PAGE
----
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Jeremy V. Farrell


Deputy Chair, Litigation Department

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Do you have to pay remote, non-exempt employees for work time you didn’t know about?

Jeremy V. Farrell, Esq.,, (412) 594-3938

It depends. Although, fortunately, there are guidelines to help employers handle this often-misunderstood scenario, which got even trickier with the expansion of remote work arrangements following the pandemic. After all, tracking someone’s work time when they are not physically present in the workplace presents a more challenging task than requiring employees to punch in and out from the company desktop in their office.

General Rule

The general rule is that employers have to pay non-exempt employees for all “hours worked,” even work that wasn’t requested or was done off-site or after hours. “Hours worked” includes not just the work the employer actually knows about, but also work that it has reason to believe has been performed.

But the latter concept has always been somewhat amorphous. What sort of work should a company have “reason to believe” has been performed? 

Fair Labor Standards Act

This obligation comes as a function of the FLSA’s (Fair Labor Standards Act) general requirement that employers exercise control to ensure that work is not performed if it does not want it to be performed. Given that, employers generally have to exercise reasonable diligence in learning about employees working unscheduled hours. But does that mean that someone from HR must, for example, comb through non-payroll records to see when an employee accessed the employer’s network or used their work email outside the scheduled workday?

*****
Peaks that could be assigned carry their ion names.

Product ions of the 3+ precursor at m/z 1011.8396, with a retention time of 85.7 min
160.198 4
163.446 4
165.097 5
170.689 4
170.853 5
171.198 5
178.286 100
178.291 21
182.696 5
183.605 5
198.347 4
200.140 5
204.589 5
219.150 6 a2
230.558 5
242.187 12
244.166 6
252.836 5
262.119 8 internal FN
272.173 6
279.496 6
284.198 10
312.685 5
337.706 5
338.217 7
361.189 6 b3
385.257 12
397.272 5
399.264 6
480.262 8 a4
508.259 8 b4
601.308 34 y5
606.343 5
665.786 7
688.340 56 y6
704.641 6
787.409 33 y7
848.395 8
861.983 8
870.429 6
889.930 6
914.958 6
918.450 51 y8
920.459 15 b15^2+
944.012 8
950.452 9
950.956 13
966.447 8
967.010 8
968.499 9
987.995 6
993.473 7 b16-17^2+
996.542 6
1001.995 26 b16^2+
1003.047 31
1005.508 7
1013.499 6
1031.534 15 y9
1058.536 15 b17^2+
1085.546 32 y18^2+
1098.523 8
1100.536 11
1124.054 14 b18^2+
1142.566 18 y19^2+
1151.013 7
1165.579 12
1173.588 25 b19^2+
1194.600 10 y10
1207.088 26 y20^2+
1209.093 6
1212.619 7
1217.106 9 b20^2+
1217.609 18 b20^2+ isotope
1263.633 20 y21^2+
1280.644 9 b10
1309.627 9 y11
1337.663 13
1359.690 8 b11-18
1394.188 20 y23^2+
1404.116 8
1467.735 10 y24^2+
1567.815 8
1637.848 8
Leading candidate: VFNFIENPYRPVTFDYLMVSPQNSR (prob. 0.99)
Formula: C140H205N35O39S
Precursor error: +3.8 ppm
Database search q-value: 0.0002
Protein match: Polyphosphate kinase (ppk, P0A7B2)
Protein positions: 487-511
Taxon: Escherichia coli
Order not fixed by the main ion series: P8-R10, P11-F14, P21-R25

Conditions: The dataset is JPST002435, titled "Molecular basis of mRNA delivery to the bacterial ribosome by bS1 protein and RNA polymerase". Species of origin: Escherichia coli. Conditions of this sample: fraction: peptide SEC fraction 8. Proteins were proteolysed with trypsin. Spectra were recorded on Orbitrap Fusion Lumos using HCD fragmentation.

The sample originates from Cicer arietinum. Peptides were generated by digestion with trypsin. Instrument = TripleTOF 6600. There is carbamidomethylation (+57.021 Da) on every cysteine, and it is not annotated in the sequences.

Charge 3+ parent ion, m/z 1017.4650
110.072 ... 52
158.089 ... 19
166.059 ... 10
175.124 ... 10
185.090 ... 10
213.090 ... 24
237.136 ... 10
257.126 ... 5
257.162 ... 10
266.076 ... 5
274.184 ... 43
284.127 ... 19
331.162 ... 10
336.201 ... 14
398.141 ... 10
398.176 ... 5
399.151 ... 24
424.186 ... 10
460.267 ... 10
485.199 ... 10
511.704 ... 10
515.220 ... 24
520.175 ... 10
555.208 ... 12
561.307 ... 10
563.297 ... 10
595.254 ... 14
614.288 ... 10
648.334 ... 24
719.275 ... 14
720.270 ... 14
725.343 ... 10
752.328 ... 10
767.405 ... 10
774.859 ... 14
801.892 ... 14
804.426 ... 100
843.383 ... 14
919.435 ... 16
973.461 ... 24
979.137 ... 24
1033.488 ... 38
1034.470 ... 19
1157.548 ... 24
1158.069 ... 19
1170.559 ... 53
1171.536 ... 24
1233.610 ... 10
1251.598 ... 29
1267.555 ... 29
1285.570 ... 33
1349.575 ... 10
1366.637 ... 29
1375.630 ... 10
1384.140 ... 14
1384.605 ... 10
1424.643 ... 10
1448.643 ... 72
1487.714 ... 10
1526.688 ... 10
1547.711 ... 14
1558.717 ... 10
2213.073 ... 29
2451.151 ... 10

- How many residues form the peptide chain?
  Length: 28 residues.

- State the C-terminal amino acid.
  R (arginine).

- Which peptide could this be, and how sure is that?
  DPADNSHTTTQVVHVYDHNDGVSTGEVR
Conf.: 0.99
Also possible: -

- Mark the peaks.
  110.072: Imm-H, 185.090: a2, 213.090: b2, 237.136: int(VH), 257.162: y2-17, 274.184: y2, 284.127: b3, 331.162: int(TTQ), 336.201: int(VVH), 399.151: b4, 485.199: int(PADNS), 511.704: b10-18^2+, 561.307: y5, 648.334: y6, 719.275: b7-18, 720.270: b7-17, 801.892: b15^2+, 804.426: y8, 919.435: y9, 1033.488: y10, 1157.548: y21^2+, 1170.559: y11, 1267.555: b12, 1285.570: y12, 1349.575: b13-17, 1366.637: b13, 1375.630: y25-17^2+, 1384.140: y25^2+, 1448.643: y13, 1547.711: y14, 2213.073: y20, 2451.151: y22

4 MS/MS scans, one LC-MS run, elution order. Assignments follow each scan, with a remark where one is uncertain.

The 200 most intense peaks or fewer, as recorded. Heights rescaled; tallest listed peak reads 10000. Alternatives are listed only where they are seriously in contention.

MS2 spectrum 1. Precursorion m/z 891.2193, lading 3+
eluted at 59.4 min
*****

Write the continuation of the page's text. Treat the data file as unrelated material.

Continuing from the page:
Department of Labor Guidance

While these are often fact-intensive scenarios, guidance issued by the Department of Labor during the pandemic provides some best practices for employers to follow:

  1. Adopt a timekeeping policy in your handbook that (a) explicitly directs employees to accurately record all hours worked (including all time worked at home or away from the company’s premises), (b) prohibits them from performing any work without recording their time, and (c) bans them from working outside their scheduled hours without written permission from their boss or human resources.  
  2. Create a reasonable, easy-to-use process for employees to report all their work time, including unscheduled, remote, unpermitted, or off-the-clock work time. Include that process in your policy. 
  3. Pay the employees for all time so reported. 
  4. Make your non-exempt employees and managers aware of this policy. Periodic signed acknowledgements are useful.   
  5. Consider counseling or disciplining employees who violate the policy, but don’t forget #3. You still have to pay them for the work. 

For more information about labor & employment, contact Jeremy Farrell at (412) 594-3938 or click here for more information about Jeremy.

August 31, 2023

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